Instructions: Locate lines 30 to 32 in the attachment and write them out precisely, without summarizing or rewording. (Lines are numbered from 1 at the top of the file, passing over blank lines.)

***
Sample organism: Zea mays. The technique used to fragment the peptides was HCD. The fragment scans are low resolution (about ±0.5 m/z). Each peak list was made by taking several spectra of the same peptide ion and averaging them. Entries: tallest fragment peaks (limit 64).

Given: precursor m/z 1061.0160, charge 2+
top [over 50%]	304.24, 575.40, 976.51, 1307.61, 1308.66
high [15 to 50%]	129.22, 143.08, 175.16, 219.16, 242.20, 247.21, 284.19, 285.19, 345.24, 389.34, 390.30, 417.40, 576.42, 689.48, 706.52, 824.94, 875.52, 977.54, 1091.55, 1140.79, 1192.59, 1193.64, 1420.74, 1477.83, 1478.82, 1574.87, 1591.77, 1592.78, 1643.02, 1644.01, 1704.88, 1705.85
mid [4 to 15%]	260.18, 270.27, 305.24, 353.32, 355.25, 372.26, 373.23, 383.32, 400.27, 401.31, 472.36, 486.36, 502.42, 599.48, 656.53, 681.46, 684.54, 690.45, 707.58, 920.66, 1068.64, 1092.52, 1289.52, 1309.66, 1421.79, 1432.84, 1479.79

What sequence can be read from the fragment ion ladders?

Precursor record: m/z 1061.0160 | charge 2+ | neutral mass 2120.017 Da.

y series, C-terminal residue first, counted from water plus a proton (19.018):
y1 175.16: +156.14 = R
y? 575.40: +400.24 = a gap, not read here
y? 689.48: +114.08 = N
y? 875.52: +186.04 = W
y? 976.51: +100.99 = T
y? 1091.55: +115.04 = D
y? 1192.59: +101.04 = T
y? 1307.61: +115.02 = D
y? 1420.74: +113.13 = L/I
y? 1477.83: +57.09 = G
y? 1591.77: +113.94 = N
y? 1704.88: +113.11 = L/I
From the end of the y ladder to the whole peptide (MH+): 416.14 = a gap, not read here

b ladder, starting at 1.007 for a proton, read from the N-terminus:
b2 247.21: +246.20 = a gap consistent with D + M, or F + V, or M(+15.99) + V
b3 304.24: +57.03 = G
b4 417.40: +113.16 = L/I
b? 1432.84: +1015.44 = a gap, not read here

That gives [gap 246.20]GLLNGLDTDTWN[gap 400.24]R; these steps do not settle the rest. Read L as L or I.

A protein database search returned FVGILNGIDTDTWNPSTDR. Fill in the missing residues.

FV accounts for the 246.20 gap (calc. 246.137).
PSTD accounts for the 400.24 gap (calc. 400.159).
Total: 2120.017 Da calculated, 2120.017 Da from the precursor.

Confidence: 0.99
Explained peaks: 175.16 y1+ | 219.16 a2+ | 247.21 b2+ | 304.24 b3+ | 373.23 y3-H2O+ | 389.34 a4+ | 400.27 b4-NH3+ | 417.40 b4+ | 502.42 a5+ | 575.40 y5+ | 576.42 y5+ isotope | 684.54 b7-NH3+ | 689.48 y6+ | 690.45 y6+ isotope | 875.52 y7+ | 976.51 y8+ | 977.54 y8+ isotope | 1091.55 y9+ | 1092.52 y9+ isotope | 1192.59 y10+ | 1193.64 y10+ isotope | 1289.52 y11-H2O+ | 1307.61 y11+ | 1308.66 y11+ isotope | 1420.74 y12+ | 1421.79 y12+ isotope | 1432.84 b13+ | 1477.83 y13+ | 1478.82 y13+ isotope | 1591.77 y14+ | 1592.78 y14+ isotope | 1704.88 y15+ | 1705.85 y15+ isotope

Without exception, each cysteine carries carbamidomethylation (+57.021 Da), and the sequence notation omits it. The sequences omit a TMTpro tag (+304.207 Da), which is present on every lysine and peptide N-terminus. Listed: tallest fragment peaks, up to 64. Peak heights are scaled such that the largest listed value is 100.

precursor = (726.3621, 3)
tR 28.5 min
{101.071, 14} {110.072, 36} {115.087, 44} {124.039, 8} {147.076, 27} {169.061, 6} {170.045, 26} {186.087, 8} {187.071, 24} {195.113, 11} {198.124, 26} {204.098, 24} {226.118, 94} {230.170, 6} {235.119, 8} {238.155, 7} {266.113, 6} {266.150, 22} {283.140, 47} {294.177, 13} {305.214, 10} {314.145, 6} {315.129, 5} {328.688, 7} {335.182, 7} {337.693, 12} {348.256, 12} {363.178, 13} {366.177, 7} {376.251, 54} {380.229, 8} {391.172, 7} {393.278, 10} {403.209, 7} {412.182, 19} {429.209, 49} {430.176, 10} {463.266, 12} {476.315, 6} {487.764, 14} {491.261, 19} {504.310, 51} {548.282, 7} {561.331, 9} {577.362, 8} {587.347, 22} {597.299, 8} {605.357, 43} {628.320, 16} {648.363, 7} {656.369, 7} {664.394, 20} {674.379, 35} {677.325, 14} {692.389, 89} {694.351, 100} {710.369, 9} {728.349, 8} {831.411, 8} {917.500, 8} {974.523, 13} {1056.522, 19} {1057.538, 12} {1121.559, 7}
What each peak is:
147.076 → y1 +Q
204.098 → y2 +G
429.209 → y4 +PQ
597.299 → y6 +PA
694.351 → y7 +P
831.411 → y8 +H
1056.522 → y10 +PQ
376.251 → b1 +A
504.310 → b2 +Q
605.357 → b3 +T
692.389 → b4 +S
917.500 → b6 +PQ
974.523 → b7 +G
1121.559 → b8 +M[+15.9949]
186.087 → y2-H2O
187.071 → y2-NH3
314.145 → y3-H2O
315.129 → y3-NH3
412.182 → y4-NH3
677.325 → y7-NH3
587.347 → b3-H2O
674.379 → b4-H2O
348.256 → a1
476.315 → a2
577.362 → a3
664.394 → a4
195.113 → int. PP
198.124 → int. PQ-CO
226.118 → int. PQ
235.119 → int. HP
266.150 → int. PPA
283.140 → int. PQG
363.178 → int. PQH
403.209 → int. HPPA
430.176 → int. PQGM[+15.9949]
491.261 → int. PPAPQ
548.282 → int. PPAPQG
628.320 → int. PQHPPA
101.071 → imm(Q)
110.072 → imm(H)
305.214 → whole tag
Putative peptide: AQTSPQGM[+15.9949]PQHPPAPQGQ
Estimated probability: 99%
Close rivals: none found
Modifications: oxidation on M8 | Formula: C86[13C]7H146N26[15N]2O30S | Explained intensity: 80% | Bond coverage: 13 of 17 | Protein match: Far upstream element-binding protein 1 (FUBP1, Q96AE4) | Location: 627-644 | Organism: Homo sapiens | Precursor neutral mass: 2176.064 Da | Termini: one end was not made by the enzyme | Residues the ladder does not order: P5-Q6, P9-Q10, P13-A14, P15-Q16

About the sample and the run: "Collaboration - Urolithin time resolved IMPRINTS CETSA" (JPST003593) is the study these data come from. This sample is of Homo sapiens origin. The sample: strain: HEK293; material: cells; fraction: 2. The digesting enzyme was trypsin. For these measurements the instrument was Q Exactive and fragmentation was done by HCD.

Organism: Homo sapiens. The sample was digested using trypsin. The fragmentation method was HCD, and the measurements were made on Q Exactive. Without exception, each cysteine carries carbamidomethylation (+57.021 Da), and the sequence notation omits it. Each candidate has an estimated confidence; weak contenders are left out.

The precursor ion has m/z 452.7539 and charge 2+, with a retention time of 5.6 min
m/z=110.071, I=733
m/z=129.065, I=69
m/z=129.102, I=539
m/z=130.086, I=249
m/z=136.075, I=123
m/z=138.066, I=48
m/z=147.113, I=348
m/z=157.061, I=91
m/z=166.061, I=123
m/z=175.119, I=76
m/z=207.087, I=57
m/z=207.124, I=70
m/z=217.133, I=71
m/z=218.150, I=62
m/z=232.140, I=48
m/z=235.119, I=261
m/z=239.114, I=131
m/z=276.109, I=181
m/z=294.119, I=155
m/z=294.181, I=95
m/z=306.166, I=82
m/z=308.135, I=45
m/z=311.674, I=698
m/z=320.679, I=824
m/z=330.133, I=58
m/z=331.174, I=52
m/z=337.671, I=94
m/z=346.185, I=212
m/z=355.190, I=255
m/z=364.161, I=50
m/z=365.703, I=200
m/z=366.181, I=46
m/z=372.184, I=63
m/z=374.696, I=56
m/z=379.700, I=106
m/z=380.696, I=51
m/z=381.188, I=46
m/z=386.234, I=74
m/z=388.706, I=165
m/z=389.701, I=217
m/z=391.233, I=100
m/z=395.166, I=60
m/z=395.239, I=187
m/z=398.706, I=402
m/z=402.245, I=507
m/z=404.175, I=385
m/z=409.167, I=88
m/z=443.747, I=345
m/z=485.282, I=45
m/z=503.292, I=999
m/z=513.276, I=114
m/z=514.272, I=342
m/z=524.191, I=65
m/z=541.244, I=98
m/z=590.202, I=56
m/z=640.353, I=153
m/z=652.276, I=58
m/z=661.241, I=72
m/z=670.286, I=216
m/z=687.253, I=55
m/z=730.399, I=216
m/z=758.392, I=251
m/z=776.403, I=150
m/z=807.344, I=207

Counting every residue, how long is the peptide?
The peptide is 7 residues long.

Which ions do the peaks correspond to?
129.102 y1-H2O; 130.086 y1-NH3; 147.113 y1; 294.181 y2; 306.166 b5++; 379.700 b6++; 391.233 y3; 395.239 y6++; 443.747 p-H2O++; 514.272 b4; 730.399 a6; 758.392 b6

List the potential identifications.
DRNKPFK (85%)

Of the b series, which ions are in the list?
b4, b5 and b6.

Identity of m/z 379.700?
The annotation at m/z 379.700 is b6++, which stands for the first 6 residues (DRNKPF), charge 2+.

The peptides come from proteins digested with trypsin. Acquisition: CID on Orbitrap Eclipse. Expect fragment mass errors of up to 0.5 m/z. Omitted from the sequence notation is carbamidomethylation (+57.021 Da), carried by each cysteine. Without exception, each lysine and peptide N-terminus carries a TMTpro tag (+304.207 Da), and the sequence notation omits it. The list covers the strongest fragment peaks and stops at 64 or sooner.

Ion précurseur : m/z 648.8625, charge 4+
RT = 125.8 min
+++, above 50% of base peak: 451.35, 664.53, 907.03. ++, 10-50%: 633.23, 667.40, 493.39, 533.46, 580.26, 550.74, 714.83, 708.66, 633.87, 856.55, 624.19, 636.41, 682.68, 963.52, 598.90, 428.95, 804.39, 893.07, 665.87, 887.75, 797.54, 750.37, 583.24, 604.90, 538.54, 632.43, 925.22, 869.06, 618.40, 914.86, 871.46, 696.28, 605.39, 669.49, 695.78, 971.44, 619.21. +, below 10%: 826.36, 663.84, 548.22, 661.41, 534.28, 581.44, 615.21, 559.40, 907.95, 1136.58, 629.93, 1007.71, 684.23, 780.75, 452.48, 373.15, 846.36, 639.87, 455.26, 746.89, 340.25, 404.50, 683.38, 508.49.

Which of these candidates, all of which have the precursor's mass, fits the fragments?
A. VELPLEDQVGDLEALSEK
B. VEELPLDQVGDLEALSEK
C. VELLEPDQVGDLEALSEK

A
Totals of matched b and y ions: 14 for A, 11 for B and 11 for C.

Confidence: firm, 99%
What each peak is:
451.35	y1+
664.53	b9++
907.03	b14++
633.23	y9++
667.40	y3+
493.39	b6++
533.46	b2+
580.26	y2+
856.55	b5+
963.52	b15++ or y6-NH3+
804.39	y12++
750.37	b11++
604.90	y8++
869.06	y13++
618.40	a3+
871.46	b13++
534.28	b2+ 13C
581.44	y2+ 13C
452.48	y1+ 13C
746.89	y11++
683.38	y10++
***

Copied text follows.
PSTD accounts for the 400.24 gap (calc. 400.159).
Total: 2120.017 Da calculated, 2120.017 Da from the precursor.

Confidence: 0.99